Locating what are the problems, their nature, cause and extent should enable you to see what are your options for solving them. Obviously you acknowledge that you can’t beg, borrow or solve them alone. They are interpersonal and organizational. Earning your credibility takes time. The concerns of which you have become aware likely were there before you were hired. If your office is largely female, your office has a “herstory” instead of a history. What are your options?

  1. Do What You Can Do Alone. Think through and determine what to say when concerns are brought to you. Decide what you can say that will not place you in between coworkers and at odds with your manager. At least for the weeks ahead be as considerate and empathetic as is reasonable. This might mean you frankly say that you will not take sides and that you want to hear suggestions of how to solve problems rather than bad-mouthing. Perhaps say to those who come with concerns,  you will approach the office manager with them to voice serious complaints and proposals. Resolve that you will not criticize how a situation has been or not been handled by your Office Manager.
  2. Consult With Office Manager about these several concerns you have—how to deal with gossip, concerns brought about assignments and the way the office is managed, and in particular your role in addressing them. Take down her specific “how-tos” you should respond. In the course of such a session with your manager, you and/or she might discuss how to get the whole staff committed to making their workplace a great place in which to work. Such talk might evolve into option 3.
  3. Enlist the Office Manager in Office-Wide Problem-Solving. Propose to the Office Manager that she engage office-wide problem-solving. That they collaboratively describe what they see as going well and what needs improvement. This would not be a one-time fix but an ongoing weekly session in which the whole staff describes their performance in satisfying internal and external customer. Such sessions could spell out how instructions and assignments can be best given, posted and who is to be consulted and gives approval. The whole-office meetings also can spell out Dos and Don’ts of use of equipment, use of emails and Internet. They can discuss cutting wasted supplies, time, money and effort. Another important topic is talk about talk—what gossip hurts and invades privacy. And on the other hand, what talk expresses gratitude, shows concern for others, cheers and makes coming to work pleasant. Such topics sometimes become office wide such as arrangement of work spaces, décor, choice of artwork and green plants.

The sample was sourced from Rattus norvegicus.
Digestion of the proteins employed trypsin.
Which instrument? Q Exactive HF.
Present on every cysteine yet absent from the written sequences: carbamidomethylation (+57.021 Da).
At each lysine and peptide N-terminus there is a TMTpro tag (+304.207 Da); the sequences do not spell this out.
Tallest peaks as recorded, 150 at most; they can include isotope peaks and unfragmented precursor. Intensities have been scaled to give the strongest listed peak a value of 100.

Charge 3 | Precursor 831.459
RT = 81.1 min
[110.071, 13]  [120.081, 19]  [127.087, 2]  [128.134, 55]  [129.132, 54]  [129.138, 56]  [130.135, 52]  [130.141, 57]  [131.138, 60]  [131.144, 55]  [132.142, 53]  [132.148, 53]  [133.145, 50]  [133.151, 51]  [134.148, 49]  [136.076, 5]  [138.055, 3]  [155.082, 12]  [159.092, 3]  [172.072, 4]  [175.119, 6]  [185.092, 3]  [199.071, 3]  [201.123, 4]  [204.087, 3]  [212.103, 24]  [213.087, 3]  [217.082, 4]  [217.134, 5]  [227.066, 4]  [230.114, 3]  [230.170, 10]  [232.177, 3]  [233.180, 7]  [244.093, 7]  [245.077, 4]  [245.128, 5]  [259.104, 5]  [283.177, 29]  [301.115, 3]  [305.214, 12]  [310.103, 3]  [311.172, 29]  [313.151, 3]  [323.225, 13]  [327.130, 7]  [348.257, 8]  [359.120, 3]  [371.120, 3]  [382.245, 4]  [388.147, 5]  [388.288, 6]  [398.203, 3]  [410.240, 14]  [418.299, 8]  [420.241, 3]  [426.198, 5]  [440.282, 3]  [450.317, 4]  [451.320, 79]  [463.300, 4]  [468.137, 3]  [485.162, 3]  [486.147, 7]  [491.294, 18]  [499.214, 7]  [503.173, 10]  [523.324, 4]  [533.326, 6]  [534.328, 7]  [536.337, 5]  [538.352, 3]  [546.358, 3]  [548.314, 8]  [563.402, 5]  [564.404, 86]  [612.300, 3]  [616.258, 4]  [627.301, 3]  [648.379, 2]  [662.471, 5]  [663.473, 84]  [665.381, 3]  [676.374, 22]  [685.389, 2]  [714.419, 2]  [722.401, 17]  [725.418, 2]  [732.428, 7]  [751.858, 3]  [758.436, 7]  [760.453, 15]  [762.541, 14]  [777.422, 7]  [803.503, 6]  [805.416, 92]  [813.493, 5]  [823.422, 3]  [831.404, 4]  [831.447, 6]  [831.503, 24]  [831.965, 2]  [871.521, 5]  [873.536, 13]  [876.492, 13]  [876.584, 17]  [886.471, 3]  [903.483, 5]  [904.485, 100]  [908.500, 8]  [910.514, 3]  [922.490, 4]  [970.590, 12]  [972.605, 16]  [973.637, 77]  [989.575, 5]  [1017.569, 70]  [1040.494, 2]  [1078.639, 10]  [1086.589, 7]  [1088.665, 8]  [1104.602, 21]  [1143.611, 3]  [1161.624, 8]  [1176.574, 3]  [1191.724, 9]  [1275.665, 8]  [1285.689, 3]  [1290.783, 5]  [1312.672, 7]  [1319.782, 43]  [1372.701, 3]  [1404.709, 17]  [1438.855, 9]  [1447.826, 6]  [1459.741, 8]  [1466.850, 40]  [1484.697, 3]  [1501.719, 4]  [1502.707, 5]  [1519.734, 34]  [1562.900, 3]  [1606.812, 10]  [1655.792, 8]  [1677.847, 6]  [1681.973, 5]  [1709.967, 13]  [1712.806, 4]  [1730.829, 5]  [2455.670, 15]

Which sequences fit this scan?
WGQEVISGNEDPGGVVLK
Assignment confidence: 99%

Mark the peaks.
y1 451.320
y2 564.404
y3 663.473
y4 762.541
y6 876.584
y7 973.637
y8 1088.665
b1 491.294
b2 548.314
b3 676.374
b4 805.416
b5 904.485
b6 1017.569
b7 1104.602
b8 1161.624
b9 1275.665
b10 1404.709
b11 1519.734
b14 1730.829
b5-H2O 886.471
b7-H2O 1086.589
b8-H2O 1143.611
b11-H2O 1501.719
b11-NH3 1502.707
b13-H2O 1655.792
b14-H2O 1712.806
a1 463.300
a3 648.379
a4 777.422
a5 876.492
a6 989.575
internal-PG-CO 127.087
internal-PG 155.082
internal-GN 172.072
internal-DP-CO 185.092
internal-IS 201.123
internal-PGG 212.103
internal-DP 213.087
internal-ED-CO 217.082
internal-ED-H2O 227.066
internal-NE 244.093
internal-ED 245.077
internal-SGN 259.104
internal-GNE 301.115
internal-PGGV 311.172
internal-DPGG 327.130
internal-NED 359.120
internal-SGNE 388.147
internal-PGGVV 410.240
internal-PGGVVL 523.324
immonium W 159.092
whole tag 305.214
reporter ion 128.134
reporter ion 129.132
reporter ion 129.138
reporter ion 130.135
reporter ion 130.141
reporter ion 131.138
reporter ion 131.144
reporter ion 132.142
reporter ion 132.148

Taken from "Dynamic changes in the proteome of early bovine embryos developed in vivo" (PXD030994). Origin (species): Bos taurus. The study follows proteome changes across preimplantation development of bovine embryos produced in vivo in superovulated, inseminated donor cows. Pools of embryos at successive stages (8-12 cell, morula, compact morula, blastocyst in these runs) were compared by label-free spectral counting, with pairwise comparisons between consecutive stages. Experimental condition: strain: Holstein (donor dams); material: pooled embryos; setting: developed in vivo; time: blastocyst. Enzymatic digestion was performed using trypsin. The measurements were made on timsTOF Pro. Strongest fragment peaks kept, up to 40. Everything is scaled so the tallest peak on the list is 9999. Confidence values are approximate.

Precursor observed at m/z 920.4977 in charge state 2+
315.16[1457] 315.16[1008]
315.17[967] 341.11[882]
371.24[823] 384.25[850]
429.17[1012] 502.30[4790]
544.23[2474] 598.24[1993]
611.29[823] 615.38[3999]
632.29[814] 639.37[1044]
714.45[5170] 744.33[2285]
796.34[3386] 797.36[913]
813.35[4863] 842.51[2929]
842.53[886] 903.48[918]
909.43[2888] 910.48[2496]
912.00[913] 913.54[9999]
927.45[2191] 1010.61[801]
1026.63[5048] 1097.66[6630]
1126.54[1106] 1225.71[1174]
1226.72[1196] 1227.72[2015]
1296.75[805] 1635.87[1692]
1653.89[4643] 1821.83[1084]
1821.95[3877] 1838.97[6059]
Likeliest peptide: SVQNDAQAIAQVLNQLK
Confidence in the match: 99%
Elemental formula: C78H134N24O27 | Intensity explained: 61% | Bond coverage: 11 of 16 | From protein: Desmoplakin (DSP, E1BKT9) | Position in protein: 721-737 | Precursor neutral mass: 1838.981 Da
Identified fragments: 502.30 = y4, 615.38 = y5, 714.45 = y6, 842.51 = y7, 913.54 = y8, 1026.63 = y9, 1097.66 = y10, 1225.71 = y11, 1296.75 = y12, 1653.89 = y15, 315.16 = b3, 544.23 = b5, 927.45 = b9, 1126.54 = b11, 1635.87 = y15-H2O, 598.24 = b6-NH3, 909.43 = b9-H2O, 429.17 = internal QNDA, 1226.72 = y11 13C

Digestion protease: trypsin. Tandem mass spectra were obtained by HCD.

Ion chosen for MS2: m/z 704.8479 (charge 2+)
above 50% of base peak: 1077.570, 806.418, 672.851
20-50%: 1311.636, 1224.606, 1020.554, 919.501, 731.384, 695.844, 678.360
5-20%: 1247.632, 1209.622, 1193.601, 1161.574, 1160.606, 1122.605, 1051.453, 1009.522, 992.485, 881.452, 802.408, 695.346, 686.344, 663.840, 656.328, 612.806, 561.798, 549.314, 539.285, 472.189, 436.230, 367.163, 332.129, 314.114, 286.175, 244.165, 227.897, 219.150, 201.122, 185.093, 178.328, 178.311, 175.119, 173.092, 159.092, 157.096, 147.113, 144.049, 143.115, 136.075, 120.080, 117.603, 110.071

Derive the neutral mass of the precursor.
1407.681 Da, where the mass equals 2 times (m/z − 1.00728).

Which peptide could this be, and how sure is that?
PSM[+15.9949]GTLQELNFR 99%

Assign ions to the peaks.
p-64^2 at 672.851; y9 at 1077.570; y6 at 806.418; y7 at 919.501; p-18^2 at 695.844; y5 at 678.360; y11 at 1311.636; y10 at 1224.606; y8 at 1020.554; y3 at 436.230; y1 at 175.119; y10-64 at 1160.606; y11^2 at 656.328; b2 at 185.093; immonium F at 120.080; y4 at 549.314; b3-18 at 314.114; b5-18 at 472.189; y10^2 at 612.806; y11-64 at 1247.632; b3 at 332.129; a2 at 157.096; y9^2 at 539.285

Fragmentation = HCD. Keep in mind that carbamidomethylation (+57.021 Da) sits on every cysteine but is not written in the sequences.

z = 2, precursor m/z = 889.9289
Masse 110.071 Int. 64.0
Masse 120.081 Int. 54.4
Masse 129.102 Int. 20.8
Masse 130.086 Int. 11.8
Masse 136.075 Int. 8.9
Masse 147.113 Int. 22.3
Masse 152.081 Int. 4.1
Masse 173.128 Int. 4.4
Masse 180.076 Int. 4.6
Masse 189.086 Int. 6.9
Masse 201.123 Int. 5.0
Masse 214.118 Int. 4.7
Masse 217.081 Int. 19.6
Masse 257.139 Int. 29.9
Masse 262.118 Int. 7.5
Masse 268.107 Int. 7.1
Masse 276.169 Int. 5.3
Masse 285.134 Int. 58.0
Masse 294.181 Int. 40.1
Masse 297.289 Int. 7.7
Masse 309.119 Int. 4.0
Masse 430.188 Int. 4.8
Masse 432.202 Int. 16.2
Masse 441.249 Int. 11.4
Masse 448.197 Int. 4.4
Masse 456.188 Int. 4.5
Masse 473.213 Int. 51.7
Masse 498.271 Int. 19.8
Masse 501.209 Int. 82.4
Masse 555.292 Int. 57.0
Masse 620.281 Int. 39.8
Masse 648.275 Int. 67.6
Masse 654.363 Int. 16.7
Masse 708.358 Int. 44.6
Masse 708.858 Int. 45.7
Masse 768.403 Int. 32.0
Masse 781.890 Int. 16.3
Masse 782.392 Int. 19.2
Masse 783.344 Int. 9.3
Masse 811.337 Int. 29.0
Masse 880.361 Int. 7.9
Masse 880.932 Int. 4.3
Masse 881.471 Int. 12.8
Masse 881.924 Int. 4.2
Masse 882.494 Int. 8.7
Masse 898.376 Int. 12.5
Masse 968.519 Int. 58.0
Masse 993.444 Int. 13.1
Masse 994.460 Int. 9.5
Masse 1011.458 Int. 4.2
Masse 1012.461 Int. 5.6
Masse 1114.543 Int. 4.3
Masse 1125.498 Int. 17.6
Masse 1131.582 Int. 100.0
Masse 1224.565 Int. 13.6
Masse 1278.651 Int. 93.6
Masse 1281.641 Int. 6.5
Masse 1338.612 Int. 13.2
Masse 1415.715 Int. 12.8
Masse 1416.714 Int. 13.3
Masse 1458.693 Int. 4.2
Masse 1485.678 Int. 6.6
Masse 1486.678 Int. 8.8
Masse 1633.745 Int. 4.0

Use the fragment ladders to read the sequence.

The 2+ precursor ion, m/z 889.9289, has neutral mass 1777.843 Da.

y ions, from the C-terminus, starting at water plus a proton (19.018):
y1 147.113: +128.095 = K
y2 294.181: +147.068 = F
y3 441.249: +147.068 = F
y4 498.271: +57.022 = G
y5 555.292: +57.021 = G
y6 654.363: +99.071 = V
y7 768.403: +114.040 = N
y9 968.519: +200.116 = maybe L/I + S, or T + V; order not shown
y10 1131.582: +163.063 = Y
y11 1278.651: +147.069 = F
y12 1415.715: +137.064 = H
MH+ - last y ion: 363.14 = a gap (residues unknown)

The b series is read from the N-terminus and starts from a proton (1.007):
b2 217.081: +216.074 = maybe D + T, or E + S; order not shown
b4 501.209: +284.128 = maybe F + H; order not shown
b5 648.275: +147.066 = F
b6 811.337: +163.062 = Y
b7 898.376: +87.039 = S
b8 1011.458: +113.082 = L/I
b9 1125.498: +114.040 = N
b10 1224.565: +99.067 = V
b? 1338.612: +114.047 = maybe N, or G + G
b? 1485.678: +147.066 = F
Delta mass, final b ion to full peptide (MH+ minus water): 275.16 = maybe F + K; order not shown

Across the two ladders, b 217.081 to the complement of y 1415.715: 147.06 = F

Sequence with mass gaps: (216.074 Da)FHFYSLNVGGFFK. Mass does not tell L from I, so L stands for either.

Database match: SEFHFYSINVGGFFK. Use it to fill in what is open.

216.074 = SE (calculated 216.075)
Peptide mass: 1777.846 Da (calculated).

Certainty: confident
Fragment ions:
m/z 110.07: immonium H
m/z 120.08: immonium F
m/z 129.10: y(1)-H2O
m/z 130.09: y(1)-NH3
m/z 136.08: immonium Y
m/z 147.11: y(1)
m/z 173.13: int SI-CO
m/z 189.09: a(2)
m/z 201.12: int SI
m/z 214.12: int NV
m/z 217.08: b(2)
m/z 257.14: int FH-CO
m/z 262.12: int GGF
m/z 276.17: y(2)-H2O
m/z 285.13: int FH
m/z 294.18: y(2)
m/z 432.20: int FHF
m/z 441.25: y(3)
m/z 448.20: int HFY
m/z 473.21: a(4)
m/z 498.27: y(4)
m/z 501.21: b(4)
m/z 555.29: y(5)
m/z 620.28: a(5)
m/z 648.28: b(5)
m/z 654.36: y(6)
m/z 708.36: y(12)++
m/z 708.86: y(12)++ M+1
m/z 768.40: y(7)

Such sessions with your office manager can help you learn how to manage. Asking for advice sometimes creates a mentor-kind of relationship with a boss. There’s a lot to learn in making an office efficient and effective. The one caution you should have is that you are a new hire and not an expert on how to manage—You are there to learn. Working together with hands, head, and heart takes and makes big WEGOS, and that togetherness is what you want.

Incidentally, you might have noticed that in addition to welcoming questions, we invite feel good moments—specific incidents that make you smile and feel good about something you or another has done to make the day go better. Hopefully focus of such times will accumulate for you and others in your office. Will you update us on what you do?

William Gorden

P.S. Your title of Gossip Train, prompts an idea: What if you decide to focus for the next few weeks on creating your own train of feel good moments? Each day log in a specific incident that made you feel good–some task you completed, complimenting or cheering someone in your office, and thanking your Office Manager for something??? Such feel good moments would accumulate like cars on a train and that would shift your focus from what disturbs you to creating an office that is a happy place. Such a project could be in addition to the options you choose.